Our Stories & Testimonies
Here are some of our favourite stories and journeys we have collated along the way...
Margaret & Angus
01.02.2021 - The start of Margaret & Angus' Connectforce Story.
Last night I spoke to Margaret, a resident at a care home run by the Catholic group Little Sisters of the Poor.
I was oddly nervous for the call. I think because I expected it to be hard work, or that my elderly companion would be struggling with loneliness in a way that might make for difficult conversation. I was gratefully received by the opposite. Margaret was bright and engaging. She happily carried the conversation herself, but was never boring. She told me about life at St Peters, the old Victorian walls, the evenings she’s been spending sitting on the landing with other residents listening to music and talking. She spoke most enthusiastically about gardens, recommending parks and green spots in London and further South-East that I should visit. She also spoke highly of the gardens outside her residence – she had a hand in maintaining them when she was more physically able, and now has an advisory role, instructing the gardener on which plants to buy.
She was breezy and frank on every subject. Never morose, not even on Covid. The home can feel like a prison, she said, but there we are. We’re getting by! I asked if she preferred Margaret or an abbreviation and she said definitely Margaret, telling me that she feels one should stick to the name given to them by their parents because that’s how they intended it. As an Angus and not a Gus I agreed.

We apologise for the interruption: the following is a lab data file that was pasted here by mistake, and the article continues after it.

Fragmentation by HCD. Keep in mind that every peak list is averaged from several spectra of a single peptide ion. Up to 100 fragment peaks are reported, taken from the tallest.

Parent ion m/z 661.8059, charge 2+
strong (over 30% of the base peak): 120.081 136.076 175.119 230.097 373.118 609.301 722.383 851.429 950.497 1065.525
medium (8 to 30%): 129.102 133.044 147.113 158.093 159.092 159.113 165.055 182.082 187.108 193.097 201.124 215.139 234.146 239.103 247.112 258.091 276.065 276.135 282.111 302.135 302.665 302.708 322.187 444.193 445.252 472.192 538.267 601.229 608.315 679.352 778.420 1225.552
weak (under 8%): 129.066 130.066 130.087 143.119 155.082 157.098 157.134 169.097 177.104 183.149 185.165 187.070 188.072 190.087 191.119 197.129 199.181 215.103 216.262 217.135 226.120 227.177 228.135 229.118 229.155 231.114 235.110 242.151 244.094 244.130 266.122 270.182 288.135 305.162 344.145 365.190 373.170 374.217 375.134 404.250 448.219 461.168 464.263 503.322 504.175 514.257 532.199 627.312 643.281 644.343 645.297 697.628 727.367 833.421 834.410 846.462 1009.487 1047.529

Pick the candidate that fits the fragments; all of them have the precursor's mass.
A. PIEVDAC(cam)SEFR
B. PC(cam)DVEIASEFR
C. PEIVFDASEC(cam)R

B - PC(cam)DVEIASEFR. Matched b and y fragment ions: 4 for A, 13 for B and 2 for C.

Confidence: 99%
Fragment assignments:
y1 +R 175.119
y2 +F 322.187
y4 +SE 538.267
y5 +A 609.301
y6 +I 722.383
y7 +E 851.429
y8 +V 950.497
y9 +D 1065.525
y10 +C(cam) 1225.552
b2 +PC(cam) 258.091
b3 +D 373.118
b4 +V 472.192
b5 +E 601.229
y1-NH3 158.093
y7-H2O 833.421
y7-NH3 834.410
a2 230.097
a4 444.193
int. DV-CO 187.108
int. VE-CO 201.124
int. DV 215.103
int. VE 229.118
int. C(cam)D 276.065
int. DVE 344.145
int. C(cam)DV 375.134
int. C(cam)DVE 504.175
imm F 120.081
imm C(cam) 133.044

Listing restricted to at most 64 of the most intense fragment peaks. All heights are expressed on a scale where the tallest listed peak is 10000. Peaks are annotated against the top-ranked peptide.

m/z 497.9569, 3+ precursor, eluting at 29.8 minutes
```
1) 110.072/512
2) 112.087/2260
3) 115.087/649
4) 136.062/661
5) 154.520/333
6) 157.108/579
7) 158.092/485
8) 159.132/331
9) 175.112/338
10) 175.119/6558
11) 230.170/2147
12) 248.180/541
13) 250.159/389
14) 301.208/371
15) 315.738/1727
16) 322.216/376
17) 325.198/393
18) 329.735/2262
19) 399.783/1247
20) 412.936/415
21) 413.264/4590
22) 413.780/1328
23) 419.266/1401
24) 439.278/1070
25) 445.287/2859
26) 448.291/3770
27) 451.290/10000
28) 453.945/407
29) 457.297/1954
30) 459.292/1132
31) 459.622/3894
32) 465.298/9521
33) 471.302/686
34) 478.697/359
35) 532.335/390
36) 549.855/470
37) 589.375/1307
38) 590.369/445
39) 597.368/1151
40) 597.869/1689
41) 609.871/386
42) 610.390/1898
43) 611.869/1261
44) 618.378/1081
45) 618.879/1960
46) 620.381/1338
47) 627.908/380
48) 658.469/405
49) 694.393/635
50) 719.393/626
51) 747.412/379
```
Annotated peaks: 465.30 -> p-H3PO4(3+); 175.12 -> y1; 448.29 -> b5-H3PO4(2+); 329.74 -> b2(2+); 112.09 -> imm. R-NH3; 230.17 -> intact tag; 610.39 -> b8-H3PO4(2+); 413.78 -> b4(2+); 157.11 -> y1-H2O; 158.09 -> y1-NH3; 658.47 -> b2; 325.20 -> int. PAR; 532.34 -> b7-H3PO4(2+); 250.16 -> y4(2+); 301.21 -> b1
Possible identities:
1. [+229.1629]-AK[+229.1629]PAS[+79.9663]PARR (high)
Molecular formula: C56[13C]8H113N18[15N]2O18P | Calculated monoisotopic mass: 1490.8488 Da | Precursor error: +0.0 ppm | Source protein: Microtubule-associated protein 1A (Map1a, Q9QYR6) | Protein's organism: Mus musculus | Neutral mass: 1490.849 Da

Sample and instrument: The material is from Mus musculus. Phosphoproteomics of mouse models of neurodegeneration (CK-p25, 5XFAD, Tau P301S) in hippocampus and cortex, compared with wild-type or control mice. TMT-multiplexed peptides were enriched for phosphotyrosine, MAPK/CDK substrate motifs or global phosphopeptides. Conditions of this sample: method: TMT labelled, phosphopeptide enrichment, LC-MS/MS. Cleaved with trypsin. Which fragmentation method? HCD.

I asked if she was a writer – she’d asked to be paired with one – and she said not professionally, but that she has written a three volume memoir of sorts. She hinted at some of its contents – so much life – and I expect we'll dig further into this during future calls.
At the end of our conversation she thanked me for calling. Her words were something to the effect of… “What you're doing is so good you know, because while we’re all sitting around, well, after a while we run out of things to say to each-other. So to speak to someone new is just wonderful.” Something clicked when she said that: the value of a fresh pair of ears. Even if that means telling the old stories to somebody new.
Our conversation was a roaring success I’d say. We’d both written lists of questions which, we admitted at the end of the call, we’d both neglected to reference once. I don't mind if we don't. Margaret's perspective on life, as a Catholic woman in her late 80s, was blinding – open, compassionate, curious. Our chat left me feeling upbeat, and calm in the way talking to someone much older and wiser than you can. I'm looking forward to chatting again.